26th Assembly District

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Congress

Depending on where you live, you may have one of the below congressional districts on your ballot.

21st Congressional District

Member of the House of Representatives

Terrence John (TJ) Cox photo



Rep. Cox was born in Walnut Creek, California and grew up in the Central Valley, the son of immigrants. He is the incumbent, having served in this position since 2019. According to campaign materials he is running to keep his seat to continue serving the working families of the Central Valley. 

In his first term in Congress, Rep. Cox has worked to secure funds for essential water infrastructure improvements in the Central Valley, to improve healthcare delivery and asthma treatment in rural communities, and to extend clean energy tax credits for business owners. He has also proposed legislation that could help dozens of cities in his district achieve safe drinking water standards, working closely with cities and environmental justice groups across the Valley to draft the bill. Rep. Cox currently chairs a subcommittee of the House Committee on Natural Resources. Prior to his election to Congress, Rep. Cox was an engineer and also created the Central Valley Fund, which raises money for projects located in economically disadvantaged neighborhoods throughout the Central Valley.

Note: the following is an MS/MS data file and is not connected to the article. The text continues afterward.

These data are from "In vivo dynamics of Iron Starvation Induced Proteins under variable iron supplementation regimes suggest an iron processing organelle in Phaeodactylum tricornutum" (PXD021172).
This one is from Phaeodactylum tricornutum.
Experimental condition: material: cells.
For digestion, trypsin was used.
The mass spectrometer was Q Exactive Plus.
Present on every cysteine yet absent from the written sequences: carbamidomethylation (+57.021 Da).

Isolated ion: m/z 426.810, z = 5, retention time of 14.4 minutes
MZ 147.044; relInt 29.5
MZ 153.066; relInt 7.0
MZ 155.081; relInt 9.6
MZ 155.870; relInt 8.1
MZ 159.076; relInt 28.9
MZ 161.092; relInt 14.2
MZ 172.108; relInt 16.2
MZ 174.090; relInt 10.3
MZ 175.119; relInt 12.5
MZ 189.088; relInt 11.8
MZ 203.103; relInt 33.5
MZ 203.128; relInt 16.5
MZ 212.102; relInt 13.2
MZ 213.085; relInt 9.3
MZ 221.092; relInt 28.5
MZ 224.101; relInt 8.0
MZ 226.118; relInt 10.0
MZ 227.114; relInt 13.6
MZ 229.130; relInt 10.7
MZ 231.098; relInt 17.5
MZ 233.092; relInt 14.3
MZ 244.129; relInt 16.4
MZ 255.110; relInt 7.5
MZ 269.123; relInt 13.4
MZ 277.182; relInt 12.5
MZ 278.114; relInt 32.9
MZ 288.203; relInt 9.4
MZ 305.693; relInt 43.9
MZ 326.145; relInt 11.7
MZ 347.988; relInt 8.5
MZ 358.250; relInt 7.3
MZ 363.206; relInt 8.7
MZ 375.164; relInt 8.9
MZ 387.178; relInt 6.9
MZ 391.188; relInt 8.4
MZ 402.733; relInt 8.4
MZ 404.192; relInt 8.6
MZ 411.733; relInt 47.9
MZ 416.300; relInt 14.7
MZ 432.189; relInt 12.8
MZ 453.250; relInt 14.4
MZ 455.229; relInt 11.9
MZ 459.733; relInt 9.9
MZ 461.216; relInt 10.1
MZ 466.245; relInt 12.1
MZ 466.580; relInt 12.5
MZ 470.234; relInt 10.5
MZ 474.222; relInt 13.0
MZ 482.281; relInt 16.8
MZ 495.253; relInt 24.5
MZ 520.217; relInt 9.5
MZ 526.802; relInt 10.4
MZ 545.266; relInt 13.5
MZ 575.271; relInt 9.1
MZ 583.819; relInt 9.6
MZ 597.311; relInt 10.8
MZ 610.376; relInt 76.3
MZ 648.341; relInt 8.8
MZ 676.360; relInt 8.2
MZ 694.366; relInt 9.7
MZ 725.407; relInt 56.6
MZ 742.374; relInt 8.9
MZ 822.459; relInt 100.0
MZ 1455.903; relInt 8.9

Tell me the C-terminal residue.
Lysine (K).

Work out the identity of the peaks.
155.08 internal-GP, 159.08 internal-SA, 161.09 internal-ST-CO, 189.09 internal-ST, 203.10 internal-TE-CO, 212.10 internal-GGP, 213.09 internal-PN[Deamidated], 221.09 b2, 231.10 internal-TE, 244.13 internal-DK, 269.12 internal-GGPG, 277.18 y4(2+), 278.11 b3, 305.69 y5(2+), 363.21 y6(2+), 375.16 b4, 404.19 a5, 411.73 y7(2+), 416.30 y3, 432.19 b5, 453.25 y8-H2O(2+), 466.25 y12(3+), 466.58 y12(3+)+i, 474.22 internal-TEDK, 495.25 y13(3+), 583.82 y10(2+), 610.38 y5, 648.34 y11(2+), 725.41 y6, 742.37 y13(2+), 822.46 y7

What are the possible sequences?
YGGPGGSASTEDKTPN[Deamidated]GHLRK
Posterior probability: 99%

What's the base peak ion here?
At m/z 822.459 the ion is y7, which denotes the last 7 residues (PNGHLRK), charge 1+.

Rep. Cox has shown strong support for farmers, rural communities, and veterans in Congress. That said, he has at times voted in support of amendments that have the effect of weakening progressive legislation. 

Unfortunately, Rep. Cox isn’t without complications. His eyebrow-raising business history and practices have come under scrutiny and lawsuits have surfaced accusing Rep. Cox of committing fraud and owing money to investors.

Rep. Cox is being challenged by David Valadao (R), who he bested in 2018 by less than 1,000 votes (and has his own questionable financial history). He is also challenged by Roque "Rocky" De La Fuente (R) and Ricardo De La Fuente (D). According to recent election results, it's rare that Democrats win this seat as Rep. Cox did in 2018. His track record of fighting for Central Valley families and his strong base in a recently flipped district makes him the strongest choice in this race.
 

Last updated: 2020-02-28


22nd Congressional District

Member of the House of Representatives

Bobby Bliatout photo
Democrat

Builds Power
Builds Progress
Builds Representation